Sanders, who has 25 years of experience in supply chain management, previously was a supply chain management professor at Lehigh University in Bethlehem for five years, leaving her post in June.

The region is struggling with capacity issues it already has along its major highways, particularly the Pennsylvania Turnpike north of Philadelphia, Sanders said.

“I just don’t know how the roads are going to be able to handle the increased truck traffic,” she said. “We are going to rapidly expand the cargo that is coming in. It is my understanding that some of the ships will triple in size.

“This would be a fabulous opportunity for a small simulation study looking at where excess capacity could be put in the logistics system to alleviate the bottlenecks that are going to occur.”

The opportunity calls for strategic locations of warehouses, and such a study would show how to optimize size and location, she said. In some cases, this would mean larger warehouses with expanded capacity.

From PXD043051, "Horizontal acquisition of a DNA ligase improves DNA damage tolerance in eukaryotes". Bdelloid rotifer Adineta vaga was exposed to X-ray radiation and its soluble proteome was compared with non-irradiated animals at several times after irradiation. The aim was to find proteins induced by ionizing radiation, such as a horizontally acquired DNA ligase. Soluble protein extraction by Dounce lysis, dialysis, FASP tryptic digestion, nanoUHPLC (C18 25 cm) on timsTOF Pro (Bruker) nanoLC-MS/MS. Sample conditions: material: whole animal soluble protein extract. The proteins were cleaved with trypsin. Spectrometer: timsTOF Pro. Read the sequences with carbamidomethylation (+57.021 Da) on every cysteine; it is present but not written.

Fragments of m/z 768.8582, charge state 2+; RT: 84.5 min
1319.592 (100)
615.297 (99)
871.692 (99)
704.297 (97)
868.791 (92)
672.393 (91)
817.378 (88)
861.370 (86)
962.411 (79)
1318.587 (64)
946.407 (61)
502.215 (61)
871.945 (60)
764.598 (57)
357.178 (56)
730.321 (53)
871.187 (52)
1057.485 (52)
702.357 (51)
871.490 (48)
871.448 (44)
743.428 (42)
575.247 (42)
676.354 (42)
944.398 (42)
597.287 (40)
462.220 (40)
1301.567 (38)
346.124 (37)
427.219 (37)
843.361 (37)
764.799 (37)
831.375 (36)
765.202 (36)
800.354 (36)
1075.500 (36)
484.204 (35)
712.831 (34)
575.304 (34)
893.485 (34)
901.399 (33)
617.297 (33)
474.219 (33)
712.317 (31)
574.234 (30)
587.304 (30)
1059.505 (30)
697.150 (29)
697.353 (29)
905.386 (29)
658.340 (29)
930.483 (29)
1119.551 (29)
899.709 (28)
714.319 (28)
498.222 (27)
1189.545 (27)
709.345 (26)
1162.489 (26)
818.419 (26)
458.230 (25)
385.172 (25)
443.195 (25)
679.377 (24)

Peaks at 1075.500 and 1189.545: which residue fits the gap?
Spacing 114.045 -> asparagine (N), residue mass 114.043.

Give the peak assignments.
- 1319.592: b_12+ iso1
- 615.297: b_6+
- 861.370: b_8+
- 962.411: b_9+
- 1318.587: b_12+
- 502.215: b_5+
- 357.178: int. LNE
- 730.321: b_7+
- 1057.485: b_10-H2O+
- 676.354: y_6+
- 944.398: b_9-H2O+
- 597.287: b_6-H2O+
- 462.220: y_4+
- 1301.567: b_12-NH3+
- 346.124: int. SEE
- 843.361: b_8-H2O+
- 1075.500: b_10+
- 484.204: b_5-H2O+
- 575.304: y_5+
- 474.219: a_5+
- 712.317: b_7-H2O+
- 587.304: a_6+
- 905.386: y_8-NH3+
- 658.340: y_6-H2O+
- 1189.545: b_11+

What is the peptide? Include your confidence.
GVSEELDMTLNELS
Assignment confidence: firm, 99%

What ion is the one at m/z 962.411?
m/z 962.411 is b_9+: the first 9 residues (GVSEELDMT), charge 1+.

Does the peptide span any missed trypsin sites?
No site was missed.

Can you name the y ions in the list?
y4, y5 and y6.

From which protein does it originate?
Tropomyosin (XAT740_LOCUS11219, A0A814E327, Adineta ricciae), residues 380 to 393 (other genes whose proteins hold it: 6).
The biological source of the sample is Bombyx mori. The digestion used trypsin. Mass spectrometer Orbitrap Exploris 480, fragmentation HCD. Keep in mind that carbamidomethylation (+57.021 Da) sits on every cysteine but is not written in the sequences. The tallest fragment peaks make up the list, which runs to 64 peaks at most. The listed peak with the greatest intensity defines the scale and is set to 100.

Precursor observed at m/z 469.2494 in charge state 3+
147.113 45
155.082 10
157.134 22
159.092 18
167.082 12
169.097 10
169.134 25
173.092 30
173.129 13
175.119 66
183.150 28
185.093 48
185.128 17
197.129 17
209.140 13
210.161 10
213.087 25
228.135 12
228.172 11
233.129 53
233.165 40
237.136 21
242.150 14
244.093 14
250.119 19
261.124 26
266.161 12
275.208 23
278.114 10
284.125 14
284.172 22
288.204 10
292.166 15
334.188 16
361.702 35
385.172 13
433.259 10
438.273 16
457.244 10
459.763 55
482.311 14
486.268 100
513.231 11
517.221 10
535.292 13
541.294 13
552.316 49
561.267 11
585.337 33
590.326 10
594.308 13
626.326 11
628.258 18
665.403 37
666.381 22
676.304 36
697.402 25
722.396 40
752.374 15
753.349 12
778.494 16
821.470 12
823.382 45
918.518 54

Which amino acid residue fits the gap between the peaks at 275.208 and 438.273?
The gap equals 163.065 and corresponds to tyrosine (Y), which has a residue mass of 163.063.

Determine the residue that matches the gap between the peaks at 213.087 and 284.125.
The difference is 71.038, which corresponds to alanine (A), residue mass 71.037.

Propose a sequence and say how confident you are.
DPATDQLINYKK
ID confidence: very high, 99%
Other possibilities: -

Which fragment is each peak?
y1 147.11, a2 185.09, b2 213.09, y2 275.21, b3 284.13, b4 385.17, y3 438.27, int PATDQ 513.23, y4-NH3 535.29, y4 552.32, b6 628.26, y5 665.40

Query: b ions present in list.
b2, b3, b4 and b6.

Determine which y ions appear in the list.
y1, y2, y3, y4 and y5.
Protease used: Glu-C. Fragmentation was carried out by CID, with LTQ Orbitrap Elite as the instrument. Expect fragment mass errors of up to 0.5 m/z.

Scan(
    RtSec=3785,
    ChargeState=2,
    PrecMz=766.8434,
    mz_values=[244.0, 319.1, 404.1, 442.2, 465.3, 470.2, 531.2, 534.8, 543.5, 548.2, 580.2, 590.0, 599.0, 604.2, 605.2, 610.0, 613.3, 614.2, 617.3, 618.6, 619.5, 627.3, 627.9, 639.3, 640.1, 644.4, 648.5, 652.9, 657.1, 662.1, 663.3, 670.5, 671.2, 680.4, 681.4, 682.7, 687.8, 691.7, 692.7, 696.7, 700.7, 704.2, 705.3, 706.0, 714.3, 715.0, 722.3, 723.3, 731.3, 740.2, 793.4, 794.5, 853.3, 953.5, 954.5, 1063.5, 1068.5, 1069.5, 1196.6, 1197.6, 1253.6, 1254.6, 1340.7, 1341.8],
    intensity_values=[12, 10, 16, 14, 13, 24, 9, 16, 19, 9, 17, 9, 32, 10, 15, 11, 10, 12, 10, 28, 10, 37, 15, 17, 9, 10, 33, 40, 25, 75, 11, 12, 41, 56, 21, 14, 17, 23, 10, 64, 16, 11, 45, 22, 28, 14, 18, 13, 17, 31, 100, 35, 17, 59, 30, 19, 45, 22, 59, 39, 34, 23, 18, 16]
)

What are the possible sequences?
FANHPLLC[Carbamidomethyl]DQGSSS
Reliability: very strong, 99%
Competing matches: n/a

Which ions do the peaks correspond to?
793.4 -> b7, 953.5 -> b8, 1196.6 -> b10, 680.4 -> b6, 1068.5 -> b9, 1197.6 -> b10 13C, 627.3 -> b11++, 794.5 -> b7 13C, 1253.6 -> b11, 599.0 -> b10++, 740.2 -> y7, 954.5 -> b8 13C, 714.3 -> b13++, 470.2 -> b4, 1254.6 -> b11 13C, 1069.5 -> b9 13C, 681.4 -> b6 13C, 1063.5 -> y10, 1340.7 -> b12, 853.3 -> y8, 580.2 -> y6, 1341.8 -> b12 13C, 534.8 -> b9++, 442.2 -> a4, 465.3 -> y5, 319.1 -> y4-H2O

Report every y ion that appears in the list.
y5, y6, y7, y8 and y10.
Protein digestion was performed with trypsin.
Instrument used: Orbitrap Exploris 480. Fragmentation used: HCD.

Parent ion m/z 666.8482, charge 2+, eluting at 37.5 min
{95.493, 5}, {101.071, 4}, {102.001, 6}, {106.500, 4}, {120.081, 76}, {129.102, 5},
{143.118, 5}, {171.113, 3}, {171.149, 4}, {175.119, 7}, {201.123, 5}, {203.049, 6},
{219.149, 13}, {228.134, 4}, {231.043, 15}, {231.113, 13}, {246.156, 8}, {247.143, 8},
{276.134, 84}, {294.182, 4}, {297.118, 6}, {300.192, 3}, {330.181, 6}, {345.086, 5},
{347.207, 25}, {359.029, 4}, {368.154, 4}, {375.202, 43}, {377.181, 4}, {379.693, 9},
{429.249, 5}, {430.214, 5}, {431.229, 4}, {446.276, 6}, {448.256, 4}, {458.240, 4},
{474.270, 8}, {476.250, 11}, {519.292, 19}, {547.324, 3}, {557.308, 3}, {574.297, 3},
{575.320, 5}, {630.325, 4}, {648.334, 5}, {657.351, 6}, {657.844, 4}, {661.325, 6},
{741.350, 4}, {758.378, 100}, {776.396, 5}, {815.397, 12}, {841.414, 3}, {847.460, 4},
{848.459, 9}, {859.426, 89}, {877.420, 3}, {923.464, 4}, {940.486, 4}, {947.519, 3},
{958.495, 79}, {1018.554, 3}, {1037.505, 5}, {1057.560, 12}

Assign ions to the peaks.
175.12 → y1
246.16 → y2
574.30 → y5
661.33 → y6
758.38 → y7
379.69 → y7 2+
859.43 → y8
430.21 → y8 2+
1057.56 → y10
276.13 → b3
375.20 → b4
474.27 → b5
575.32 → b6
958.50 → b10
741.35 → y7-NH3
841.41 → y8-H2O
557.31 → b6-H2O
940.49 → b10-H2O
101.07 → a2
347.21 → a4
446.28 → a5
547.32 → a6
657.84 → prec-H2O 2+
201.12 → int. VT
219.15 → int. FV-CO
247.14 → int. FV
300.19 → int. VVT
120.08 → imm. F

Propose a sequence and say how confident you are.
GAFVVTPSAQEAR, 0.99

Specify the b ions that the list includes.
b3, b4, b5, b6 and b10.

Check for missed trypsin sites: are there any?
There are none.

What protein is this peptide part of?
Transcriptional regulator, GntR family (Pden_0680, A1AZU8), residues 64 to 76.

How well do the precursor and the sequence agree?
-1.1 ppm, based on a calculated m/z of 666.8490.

The expansion of the canal could change the entire flow of goods into the U.S., with ships from Hong Kong and other countries bypassing the Suez Canal (a waterway in Egypt) or California ports entirely, increasing the volume to New York and Philadelphia ports, she said. The canal expansion could lead to more jobs in the logistics industry.

“I don’t think the Lehigh Valley is prepared,” Sanders said. “Having said that, this could be an economic opportunity that could be seized; it could be a huge economic boon.”

If opportunities are not seized, large carriers could bypass the Valley.

“Carriers want to move goods,” Sanders said. “If the Lehigh Valley is offering the opportunity, the carriers are going to take it.”

Brian Pedersen

Brian Pedersen